HP's newest Energy Star PCs ship with Windows XP

Dennis Faas's picture

Hewlett-Packard's (HP) newest energy star PCs won't ship with Windows Vista. In order to comply with the new Energy Star 4.0 business desktop computer standards, the Compaq dc5700, dc5750 and dc7700 will be loaded with Windows XP Pro, despite the fact the HP recommends Windows Vista Business.

Ted Samson, a writer with InfoWorld, interviewed Todd Kruse, the global desktop product manager at HP.

"We will introduce Windows Vista configurations that are Energy Star 4.0-ready in the near future. Because we were able to begin testing all the components including the 80% efficient power supply with Windows XP earlier, we are much farther ahead in confirming compliance with XP combinations."

"Also, there will be demand for Energy Star on both operating systems as some customers may want to wait for the first Microsoft service pack before they deploy Vista."

Kruse went on further to explain that there are plenty of hardware considerations when developing a PC that meets the more stringent Energy Star 4.0 guidelines which take effect in July 2007. These guidelines "apply mainly to a PC's efficiency in idle mode, not how well it runs under a maximum workload."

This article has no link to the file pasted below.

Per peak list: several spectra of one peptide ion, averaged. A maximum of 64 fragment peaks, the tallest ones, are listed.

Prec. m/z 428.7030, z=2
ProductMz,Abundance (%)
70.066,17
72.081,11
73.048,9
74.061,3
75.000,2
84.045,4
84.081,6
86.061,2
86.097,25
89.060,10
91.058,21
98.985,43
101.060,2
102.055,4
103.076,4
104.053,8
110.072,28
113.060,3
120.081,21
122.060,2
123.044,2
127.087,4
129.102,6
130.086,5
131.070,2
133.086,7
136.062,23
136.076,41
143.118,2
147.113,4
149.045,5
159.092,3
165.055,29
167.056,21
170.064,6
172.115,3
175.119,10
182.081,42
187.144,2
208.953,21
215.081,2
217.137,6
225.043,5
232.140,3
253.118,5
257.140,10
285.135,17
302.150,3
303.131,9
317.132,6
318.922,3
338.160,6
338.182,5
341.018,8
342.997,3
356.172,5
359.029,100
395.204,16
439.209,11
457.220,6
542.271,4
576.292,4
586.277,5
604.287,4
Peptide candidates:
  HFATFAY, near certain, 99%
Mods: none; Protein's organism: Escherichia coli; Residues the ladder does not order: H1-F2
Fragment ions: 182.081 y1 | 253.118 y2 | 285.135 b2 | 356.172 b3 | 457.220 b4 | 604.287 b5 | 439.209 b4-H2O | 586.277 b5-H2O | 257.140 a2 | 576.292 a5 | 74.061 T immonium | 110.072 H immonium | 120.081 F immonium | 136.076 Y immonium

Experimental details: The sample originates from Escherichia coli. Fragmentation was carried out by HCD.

The EPA doesn't expect more than 25 percent of PCs to meet that standard, whereas currently 98 percent of the systems on the market meet the current one. It's all about raising that energy-efficiency bar.

An energy star qualified computer uses 70% less electricity than computers without enabled power management features.

The energy star specifications for computers was revised on October 20, 2006. The specification includes new performance requirements to qualify for the energy star rating for desktop and notebook computers, workstations, integrated computers, desktop-derived servers and game consoles, and will go into effect on July 20, 2007. This document (in PDF format) from the Energy Star site details the new specifications.

There are 3 categories of Energy Star 4.0 PCs: Category A, Category B and Category C. The HP systems are category B systems, meaning they must have multi-core processor(s) or greater than one discrete processor, a minimum of 1GB of system memory to meet the new ES 4.0 requirements, and they can't use more than 65 watts while in idle mode (waiting for input from the user).

According to Kruse, it took some effort to come up with configurations that would meet that standard. "In some configurations, you may not be able to add graphics cards and a network card. You really need to measure the energy consumption of every configuration and determine if it's Energy Star compliant."

HP isn't the only major manufacturer still offering Windows XP. Both Dell and Lenovo are offering low-cost pcs in China with Windows XP, though both companies also "recommend Windows Vista". One Dell unit is also offered with a Linux operating system.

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